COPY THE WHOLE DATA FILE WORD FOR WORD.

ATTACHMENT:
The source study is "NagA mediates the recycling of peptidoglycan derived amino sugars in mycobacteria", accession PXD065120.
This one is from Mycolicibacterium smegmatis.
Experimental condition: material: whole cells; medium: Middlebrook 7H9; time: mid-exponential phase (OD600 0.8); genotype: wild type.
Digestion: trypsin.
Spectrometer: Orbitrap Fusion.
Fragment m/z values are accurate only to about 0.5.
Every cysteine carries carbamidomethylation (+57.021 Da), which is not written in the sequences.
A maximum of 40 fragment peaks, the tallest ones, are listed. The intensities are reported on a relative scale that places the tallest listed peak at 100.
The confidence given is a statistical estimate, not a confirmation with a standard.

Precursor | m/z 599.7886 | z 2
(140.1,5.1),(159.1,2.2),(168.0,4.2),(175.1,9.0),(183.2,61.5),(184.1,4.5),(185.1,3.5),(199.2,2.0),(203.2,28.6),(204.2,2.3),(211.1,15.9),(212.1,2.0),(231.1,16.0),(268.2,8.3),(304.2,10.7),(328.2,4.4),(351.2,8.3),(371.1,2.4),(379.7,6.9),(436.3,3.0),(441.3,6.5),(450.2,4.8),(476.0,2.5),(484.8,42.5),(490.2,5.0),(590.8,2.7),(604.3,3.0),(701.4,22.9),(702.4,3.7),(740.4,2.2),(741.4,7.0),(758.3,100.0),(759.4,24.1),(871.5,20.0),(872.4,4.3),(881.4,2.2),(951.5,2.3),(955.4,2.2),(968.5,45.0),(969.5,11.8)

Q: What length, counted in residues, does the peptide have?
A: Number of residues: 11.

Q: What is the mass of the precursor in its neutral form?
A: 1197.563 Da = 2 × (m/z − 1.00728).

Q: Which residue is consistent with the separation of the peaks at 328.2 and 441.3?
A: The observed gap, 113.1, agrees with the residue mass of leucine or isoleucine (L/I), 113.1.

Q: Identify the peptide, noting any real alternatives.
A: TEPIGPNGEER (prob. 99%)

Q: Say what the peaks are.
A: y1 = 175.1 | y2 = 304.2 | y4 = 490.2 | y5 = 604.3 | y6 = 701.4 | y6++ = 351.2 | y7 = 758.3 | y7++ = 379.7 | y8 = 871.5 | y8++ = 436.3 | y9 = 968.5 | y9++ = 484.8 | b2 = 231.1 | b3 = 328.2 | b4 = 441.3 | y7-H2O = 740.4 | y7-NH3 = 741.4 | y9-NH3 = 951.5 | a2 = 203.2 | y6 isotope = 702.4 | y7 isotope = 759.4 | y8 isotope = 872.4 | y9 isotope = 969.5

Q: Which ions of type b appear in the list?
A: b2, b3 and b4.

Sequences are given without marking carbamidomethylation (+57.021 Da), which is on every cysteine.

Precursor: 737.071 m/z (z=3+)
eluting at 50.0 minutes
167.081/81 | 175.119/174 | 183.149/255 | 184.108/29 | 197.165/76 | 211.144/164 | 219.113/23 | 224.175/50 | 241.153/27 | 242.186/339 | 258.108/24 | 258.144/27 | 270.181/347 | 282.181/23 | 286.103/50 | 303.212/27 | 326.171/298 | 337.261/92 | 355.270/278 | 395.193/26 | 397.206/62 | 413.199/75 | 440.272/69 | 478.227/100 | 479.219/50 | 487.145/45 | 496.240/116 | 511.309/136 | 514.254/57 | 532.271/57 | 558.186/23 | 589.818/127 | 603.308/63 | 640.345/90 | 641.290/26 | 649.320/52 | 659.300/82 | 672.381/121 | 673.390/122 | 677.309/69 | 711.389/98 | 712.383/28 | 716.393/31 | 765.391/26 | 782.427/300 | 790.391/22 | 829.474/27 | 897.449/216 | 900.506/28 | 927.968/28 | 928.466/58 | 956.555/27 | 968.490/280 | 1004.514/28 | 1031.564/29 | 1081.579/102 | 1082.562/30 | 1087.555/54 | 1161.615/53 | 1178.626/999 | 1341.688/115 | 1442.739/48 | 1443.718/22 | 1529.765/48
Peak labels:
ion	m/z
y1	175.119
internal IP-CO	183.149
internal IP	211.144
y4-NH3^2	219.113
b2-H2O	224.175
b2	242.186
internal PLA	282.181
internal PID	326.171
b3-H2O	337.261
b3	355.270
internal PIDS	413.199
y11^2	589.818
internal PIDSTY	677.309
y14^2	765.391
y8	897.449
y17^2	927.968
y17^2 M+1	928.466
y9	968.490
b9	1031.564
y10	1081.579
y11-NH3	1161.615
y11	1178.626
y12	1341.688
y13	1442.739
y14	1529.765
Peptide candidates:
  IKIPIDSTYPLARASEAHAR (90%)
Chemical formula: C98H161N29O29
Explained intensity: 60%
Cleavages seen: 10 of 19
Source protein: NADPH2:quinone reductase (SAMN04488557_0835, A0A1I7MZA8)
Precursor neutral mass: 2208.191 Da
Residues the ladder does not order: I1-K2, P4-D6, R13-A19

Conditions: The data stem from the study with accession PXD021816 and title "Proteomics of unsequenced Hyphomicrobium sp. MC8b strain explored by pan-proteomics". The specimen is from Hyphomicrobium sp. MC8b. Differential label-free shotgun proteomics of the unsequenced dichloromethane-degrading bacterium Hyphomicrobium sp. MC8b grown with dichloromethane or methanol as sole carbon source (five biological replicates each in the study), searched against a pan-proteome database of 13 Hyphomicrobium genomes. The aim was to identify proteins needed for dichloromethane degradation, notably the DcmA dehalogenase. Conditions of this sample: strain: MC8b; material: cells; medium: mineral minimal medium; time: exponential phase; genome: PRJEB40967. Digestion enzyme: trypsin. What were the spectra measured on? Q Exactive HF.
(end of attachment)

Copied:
The source study is "NagA mediates the recycling of peptidoglycan derived amino sugars in mycobacteria", accession PXD065120.
This one is from Mycolicibacterium smegmatis.
Experimental condition: material: whole cells; medium: Middlebrook 7H9; time: mid-exponential phase (OD600 0.8); genotype: wild type.
Digestion: trypsin.
Spectrometer: Orbitrap Fusion.
Fragment m/z values are accurate only to about 0.5.
Every cysteine carries carbamidomethylation (+57.021 Da), which is not written in the sequences.
A maximum of 40 fragment peaks, the tallest ones, are listed. The intensities are reported on a relative scale that places the tallest listed peak at 100.
The confidence given is a statistical estimate, not a confirmation with a standard.

Precursor | m/z 599.7886 | z 2
(140.1,5.1),(159.1,2.2),(168.0,4.2),(175.1,9.0),(183.2,61.5),(184.1,4.5),(185.1,3.5),(199.2,2.0),(203.2,28.6),(204.2,2.3),(211.1,15.9),(212.1,2.0),(231.1,16.0),(268.2,8.3),(304.2,10.7),(328.2,4.4),(351.2,8.3),(371.1,2.4),(379.7,6.9),(436.3,3.0),(441.3,6.5),(450.2,4.8),(476.0,2.5),(484.8,42.5),(490.2,5.0),(590.8,2.7),(604.3,3.0),(701.4,22.9),(702.4,3.7),(740.4,2.2),(741.4,7.0),(758.3,100.0),(759.4,24.1),(871.5,20.0),(872.4,4.3),(881.4,2.2),(951.5,2.3),(955.4,2.2),(968.5,45.0),(969.5,11.8)

Q: What length, counted in residues, does the peptide have?
A: Number of residues: 11.

Q: What is the mass of the precursor in its neutral form?
A: 1197.563 Da = 2 × (m/z − 1.00728).

Q: Which residue is consistent with the separation of the peaks at 328.2 and 441.3?
A: The observed gap, 113.1, agrees with the residue mass of leucine or isoleucine (L/I), 113.1.

Q: Identify the peptide, noting any real alternatives.
A: TEPIGPNGEER (prob. 99%)

Q: Say what the peaks are.
A: y1 = 175.1 | y2 = 304.2 | y4 = 490.2 | y5 = 604.3 | y6 = 701.4 | y6++ = 351.2 | y7 = 758.3 | y7++ = 379.7 | y8 = 871.5 | y8++ = 436.3 | y9 = 968.5 | y9++ = 484.8 | b2 = 231.1 | b3 = 328.2 | b4 = 441.3 | y7-H2O = 740.4 | y7-NH3 = 741.4 | y9-NH3 = 951.5 | a2 = 203.2 | y6 isotope = 702.4 | y7 isotope = 759.4 | y8 isotope = 872.4 | y9 isotope = 969.5

Q: Which ions of type b appear in the list?
A: b2, b3 and b4.

Sequences are given without marking carbamidomethylation (+57.021 Da), which is on every cysteine.

Precursor: 737.071 m/z (z=3+)
eluting at 50.0 minutes
167.081/81 | 175.119/174 | 183.149/255 | 184.108/29 | 197.165/76 | 211.144/164 | 219.113/23 | 224.175/50 | 241.153/27 | 242.186/339 | 258.108/24 | 258.144/27 | 270.181/347 | 282.181/23 | 286.103/50 | 303.212/27 | 326.171/298 | 337.261/92 | 355.270/278 | 395.193/26 | 397.206/62 | 413.199/75 | 440.272/69 | 478.227/100 | 479.219/50 | 487.145/45 | 496.240/116 | 511.309/136 | 514.254/57 | 532.271/57 | 558.186/23 | 589.818/127 | 603.308/63 | 640.345/90 | 641.290/26 | 649.320/52 | 659.300/82 | 672.381/121 | 673.390/122 | 677.309/69 | 711.389/98 | 712.383/28 | 716.393/31 | 765.391/26 | 782.427/300 | 790.391/22 | 829.474/27 | 897.449/216 | 900.506/28 | 927.968/28 | 928.466/58 | 956.555/27 | 968.490/280 | 1004.514/28 | 1031.564/29 | 1081.579/102 | 1082.562/30 | 1087.555/54 | 1161.615/53 | 1178.626/999 | 1341.688/115 | 1442.739/48 | 1443.718/22 | 1529.765/48
Peak labels:
ion	m/z
y1	175.119
internal IP-CO	183.149
internal IP	211.144
y4-NH3^2	219.113
b2-H2O	224.175
b2	242.186
internal PLA	282.181
internal PID	326.171
b3-H2O	337.261
b3	355.270
internal PIDS	413.199
y11^2	589.818
internal PIDSTY	677.309
y14^2	765.391
y8	897.449
y17^2	927.968
y17^2 M+1	928.466
y9	968.490
b9	1031.564
y10	1081.579
y11-NH3	1161.615
y11	1178.626
y12	1341.688
y13	1442.739
y14	1529.765
Peptide candidates:
  IKIPIDSTYPLARASEAHAR (90%)
Chemical formula: C98H161N29O29
Explained intensity: 60%
Cleavages seen: 10 of 19
Source protein: NADPH2:quinone reductase (SAMN04488557_0835, A0A1I7MZA8)
Precursor neutral mass: 2208.191 Da
Residues the ladder does not order: I1-K2, P4-D6, R13-A19

Conditions: The data stem from the study with accession PXD021816 and title "Proteomics of unsequenced Hyphomicrobium sp. MC8b strain explored by pan-proteomics". The specimen is from Hyphomicrobium sp. MC8b. Differential label-free shotgun proteomics of the unsequenced dichloromethane-degrading bacterium Hyphomicrobium sp. MC8b grown with dichloromethane or methanol as sole carbon source (five biological replicates each in the study), searched against a pan-proteome database of 13 Hyphomicrobium genomes. The aim was to identify proteins needed for dichloromethane degradation, notably the DcmA dehalogenase. Conditions of this sample: strain: MC8b; material: cells; medium: mineral minimal medium; time: exponential phase; genome: PRJEB40967. Digestion enzyme: trypsin. What were the spectra measured on? Q Exactive HF.